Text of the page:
Think artificial intelligence is unbiased? Think again. Researchers are finding the technology can reflect the flaws of the humans who build it, and are trying to counteract this effect.
Sometimes, the issue isn’t with the algorithm, but the data that is used to train it, according to electronics engineer and computer scientist Professor Vasad Honavar, who directs the Artificial Intelligence Research Laboratory at Pennsylvania State University.
In a statement, Honavar said AI systems are trained on large data sets, but if the data is biased, this can affect the system’s recommendations.
For example, Amazon retired an experimental AI recruiting tool when they found it favoured men over women – because most of the applicants over the past decade had been male.
Honavar explained that in cases such as this, the machine learning algorithm is doing what it’s supposed to do, which is to identify good job candidates based on certain desirable characteristics.
“But since it was trained on historical, biased data it has the potential to make unfair recommendations,” Honavar explained.
To address this issue, Honavar and a team of researchers have developed an AI tool to detect discrimination on the basis of characteristics such as race and gender.
The tool was designed to detect discrimination based on the principle of cause and effect.
Researcher Aria Khademi explained that to tackle the question of whether gender affected salaries, it could be reframed as “does gender have a causal effect on salary?”
“Or in other words, ‘Would a woman be paid more if she was a man?’,” added Khademi.
The researchers tested their tool on two data sets: US income data; and demographic data about drivers pulled over by the New York state police force.
They found there was evidence of gender-based discrimination with regards to salary, with women having two-thirds less chance of earning more than US$50,000 (AU$71,000) per year. From the police force data, the researchers found some evidence of possible racial bias against Hispanic and African American individuals, but did not find evidence of discrimination against these groups on average.
Their paper stated there is a pressing need to make sure real-world algorithmic decision-making systems do not become vehicles of unfair discrimination, inequality and social injustice. To do this, you need effective tools for detecting discrimination, Honavar said.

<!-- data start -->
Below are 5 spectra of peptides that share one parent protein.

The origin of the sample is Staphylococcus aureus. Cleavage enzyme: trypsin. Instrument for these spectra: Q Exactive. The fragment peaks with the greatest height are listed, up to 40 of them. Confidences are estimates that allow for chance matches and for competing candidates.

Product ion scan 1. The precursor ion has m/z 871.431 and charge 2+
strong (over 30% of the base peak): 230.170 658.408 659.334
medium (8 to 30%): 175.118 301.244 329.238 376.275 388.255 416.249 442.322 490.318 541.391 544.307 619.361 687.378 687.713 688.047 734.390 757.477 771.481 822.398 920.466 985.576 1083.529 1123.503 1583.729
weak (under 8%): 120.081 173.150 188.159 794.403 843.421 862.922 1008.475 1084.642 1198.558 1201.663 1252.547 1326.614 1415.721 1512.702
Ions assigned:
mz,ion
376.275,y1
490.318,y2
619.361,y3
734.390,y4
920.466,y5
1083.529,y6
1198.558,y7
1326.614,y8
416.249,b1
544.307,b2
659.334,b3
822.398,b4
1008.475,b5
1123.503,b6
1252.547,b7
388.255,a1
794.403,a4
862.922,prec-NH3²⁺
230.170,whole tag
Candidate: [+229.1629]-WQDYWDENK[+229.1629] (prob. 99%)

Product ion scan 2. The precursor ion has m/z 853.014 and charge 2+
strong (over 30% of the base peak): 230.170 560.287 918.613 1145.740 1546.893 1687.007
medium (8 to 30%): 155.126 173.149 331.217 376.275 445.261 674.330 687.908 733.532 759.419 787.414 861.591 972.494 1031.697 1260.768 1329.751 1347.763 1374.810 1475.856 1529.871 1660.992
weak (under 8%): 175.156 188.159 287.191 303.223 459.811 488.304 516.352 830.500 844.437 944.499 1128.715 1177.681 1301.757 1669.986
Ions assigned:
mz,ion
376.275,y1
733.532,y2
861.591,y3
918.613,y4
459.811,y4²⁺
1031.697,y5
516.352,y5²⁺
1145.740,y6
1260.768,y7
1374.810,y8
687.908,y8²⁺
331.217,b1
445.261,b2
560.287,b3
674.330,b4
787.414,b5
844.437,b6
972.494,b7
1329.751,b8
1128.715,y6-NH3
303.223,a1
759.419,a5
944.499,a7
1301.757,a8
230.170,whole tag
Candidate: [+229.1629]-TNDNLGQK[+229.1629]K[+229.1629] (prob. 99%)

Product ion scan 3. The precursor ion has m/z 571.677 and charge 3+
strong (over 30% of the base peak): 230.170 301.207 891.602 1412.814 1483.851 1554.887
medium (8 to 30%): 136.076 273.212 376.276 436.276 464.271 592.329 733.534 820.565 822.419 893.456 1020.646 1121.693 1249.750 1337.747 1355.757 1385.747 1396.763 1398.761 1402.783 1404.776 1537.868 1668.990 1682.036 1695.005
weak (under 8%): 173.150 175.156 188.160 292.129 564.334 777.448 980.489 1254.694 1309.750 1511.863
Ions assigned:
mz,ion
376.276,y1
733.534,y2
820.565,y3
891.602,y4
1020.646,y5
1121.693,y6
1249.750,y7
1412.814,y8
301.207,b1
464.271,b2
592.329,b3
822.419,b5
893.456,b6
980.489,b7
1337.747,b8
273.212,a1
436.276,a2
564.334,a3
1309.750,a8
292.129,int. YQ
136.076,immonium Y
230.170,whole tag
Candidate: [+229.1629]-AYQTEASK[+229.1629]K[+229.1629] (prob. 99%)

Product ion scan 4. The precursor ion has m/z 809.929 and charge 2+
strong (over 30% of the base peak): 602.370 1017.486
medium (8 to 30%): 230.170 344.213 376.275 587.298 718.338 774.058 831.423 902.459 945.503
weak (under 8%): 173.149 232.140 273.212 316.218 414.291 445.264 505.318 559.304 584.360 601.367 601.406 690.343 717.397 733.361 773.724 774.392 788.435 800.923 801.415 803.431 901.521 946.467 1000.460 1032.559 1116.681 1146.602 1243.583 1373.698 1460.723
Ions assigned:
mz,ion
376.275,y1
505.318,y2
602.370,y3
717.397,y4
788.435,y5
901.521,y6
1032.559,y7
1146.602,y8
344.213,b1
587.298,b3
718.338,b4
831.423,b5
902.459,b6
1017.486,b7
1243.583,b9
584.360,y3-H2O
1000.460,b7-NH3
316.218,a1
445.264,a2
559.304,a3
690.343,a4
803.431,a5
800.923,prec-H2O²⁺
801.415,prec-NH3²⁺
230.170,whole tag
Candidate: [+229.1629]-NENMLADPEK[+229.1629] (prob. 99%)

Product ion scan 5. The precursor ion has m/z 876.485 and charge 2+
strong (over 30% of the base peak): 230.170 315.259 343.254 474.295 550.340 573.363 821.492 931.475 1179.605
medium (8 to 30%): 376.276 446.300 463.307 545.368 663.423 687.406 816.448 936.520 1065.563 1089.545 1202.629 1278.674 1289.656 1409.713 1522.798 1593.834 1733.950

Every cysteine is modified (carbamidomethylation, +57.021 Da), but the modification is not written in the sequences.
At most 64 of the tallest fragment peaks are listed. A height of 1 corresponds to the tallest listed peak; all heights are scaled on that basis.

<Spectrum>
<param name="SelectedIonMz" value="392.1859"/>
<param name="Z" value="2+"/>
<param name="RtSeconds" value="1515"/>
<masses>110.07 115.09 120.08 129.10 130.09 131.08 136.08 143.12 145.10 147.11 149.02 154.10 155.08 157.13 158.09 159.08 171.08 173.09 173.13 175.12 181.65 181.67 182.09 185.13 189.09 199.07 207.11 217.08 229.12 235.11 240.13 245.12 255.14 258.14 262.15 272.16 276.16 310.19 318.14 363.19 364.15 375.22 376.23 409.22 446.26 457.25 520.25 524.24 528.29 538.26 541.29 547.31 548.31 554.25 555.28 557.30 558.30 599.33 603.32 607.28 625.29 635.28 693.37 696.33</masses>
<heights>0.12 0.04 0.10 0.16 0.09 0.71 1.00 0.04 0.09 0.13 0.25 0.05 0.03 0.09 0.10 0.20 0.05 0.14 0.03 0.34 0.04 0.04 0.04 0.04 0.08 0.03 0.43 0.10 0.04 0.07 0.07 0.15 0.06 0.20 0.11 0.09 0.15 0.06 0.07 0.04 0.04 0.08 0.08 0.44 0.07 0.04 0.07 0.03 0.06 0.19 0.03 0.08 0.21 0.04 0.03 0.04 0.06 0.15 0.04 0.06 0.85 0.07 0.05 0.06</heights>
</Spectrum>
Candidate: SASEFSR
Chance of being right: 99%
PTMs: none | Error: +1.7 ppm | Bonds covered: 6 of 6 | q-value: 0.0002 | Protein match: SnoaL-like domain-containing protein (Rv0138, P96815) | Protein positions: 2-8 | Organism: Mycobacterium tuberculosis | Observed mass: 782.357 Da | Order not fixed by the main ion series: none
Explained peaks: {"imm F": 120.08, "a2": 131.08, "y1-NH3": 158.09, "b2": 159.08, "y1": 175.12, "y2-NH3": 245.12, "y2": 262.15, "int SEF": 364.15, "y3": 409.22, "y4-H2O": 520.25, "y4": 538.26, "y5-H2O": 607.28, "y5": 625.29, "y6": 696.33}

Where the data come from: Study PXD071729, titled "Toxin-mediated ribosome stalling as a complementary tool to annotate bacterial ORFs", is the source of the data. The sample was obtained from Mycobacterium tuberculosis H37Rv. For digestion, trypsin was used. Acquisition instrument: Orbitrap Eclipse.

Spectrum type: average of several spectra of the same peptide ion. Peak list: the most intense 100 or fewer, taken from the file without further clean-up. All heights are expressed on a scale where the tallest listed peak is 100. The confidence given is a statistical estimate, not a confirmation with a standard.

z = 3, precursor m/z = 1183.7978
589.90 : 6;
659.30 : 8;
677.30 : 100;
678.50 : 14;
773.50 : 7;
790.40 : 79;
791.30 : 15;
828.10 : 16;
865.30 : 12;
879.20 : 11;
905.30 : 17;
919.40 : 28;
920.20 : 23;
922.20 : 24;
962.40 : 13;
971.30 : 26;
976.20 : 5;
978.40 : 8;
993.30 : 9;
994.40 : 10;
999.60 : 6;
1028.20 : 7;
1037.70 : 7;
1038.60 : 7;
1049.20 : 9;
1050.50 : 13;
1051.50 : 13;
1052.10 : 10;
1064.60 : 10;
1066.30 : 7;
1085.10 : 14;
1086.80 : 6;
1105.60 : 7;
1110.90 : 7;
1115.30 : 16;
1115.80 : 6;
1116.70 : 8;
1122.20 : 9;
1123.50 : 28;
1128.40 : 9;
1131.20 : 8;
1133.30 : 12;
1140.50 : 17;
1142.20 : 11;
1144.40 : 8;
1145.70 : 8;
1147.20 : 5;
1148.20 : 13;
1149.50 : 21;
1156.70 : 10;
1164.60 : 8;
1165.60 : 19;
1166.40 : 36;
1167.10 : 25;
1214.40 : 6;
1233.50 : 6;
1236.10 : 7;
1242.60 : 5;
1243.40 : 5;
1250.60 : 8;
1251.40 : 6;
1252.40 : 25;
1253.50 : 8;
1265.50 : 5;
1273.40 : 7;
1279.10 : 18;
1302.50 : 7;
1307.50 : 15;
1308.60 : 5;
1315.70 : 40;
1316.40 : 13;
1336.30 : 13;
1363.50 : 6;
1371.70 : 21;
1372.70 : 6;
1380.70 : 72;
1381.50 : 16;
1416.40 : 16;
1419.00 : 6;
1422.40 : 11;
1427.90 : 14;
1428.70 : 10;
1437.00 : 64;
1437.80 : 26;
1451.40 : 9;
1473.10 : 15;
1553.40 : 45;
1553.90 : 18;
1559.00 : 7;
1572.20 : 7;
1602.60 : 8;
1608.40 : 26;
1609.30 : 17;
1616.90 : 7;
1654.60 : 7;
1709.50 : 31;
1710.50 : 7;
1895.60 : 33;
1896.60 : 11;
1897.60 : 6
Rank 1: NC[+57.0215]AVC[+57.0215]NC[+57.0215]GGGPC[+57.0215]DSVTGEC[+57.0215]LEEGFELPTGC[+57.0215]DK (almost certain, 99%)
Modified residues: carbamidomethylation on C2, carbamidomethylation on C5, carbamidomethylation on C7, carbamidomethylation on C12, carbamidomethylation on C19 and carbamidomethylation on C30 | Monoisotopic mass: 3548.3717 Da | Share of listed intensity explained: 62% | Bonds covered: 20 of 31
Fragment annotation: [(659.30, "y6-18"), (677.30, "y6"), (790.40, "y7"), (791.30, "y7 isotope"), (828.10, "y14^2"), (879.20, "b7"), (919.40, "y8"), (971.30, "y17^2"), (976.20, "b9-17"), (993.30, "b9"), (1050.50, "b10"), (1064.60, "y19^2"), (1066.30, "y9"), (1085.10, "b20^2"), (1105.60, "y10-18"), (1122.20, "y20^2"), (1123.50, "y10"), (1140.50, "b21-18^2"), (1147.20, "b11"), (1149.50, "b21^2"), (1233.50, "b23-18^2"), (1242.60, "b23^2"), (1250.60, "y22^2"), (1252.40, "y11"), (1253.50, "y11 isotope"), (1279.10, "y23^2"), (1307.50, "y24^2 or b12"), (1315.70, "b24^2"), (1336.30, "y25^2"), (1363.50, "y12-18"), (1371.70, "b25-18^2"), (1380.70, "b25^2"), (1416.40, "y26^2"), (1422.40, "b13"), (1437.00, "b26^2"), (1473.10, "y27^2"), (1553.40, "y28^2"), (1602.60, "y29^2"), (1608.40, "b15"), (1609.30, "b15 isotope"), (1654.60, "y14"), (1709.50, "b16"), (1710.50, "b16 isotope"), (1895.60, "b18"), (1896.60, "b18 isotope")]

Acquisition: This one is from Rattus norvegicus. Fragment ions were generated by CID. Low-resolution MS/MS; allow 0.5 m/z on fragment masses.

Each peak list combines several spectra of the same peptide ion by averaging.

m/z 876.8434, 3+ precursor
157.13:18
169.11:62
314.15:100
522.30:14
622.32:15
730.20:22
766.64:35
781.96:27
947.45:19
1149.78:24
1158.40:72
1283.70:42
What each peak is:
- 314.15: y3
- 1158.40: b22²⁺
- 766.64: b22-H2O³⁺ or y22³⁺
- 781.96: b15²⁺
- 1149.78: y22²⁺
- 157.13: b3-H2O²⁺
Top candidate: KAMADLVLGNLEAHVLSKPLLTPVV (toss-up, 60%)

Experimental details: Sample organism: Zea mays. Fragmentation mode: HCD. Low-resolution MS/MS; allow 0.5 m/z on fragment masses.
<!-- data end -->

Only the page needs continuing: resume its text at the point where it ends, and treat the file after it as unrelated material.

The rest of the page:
“Our tool can help with that,” he added.
Inside the ‘black box’
Another pressing issue as industry and government continue to collect personal data – including biometric data such as facial images – is how this data will be used by AI algorithms. This means the engineers who develop AI technology also need to think about how their work will be put to use.
This issue was recently brought into the spotlight when Curtin University and the University of Technology Sydney announced that they are reviewing links to Chinese companies and research that use facial recognition tech to track and detain members of the minority Uyghur ethnic group.
To spur discussion on the issue, researchers from the University of Melbourne developed a tool called the Biometric Mirror. This is an interactive application that compares users’ photos to thousands of facial images and crowd-sourced evaluations, where a large number of people have rated how they perceive each face’s personality.
Biometric Mirror uses this comparison to rate the user’s personality characteristics, including attractiveness, aggression, responsibility, emotional stability and ‘weirdness’ – and asks them to imagine a world where this information is shared with their employer or insurer.
According to developers Dr Niels Wouters and Professor Frank Vetere, their application can be confronting.
“It starkly demonstrates the possible consequences of AI and algorithmic bias, and it encourages us [to] reflect on a landscape where government and business increasingly rely on AI to inform their decisions,” he said.